Racing is addictive and so many people around the world love it. Once things are figured out and it is safe again many will be there on the starting line.                                                                                       

Sam Tada who lives in Japan wrote, "Racing helped me so many times in my life and I miss it.  

"Racing gives us opportunity of challenge, growth, and communication.  It makes us happy and healthy mentally and physically.  I love racing and miss it. 

"We are facing difficult time right now but once this health concern is gone I think we will be able to enjoy racing more since we understand how racing is important for us.   

"I am looking forward to racing again and I am trying to do my best effort to stop the spread of this virus."

There are a lot of things that will need to be addressed.  Here are some ideas I have.  Maybe at least for awhile or forever all runners will need to show up wearing a Face Mask.

Then they walk into a screening booth and have their temperature checked.  If they pass, they walk into another booth were they are sprayed with a solution (totally safe) that would kill any viruses they may have on their clothing, shoes or body.  At this point they are still wearing their face mask.  And they continue to wear their face mask until about a quarter mile out or until there is spacing between them and others.  Once they finish they put back on their Face Mask until they are back in their car.

Of course everyone would have to sign a Waiver saying that if they contract COVID-19 at the race and if they die later their family could not sue the race or city.  No idea how porta potties, water stops or handing out medals at the end could work out other than eliminating them. 

I see two problems with these ideas. Remember those people that are already not following the rules?  Do you think they would show up at a race wearing a Face Mask?  And we also know that signing a waiver does not restrict a family from sueing everyone if a member of their family dies from COVID-19 which they determined they got at a race.  Even before this crisis a husband ran a half marathon in San Francisco and died at the finish line.  He had signed a waiver but his wife sued everyone and won lots of money.  The race Director got out of the business (sadly) yet he did nothing wrong from the inside information I know.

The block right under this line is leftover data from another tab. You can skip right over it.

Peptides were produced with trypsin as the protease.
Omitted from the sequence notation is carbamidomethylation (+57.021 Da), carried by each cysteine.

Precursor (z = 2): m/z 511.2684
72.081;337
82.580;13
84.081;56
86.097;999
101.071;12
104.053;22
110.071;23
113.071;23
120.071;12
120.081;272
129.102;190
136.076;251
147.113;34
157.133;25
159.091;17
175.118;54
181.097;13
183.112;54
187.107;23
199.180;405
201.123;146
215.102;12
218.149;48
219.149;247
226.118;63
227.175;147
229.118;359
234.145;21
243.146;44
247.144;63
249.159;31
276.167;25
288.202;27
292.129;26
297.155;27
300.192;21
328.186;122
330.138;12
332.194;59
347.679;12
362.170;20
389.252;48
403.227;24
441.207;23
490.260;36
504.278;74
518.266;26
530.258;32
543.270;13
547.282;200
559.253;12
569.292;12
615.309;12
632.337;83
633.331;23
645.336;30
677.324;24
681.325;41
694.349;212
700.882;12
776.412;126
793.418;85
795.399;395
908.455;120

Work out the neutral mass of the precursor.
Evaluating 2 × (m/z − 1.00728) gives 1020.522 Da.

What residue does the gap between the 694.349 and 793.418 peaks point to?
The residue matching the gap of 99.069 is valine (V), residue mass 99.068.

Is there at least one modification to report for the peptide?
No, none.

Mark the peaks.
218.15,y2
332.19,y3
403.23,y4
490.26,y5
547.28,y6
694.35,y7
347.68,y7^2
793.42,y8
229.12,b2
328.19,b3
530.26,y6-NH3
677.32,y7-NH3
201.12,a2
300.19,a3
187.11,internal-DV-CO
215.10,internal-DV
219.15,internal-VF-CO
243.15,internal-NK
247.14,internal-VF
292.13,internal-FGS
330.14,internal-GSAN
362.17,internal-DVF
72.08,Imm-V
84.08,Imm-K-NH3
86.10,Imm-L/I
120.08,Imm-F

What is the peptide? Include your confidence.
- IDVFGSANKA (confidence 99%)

There is not a clear answer about the future of road racing.  No matter how careful race directors, cities and charities (because they are big losers too)  work together it would only take a few jerks to ruin it all.

So what race is going to be the first one back?  Any day now the Old Dominion 100 Miler set for June 8th will be making a decision.  They posted on their website, "The Old Dominion Run is still working all options in an attempt to have the run this year.

"We are working with numerous authorities in our area to assist in providing a good and safe race day experience for everyone involved. The governor of Virginia has gone to phase one in our area and our authorities are reviewing our plan vs the restrictions. 

"Currently, part of our proposal has had to include a limit on our field to 50% for any hopes for us to proceed. We currently have 55 entrants and will not immediately be taking more from the wait list.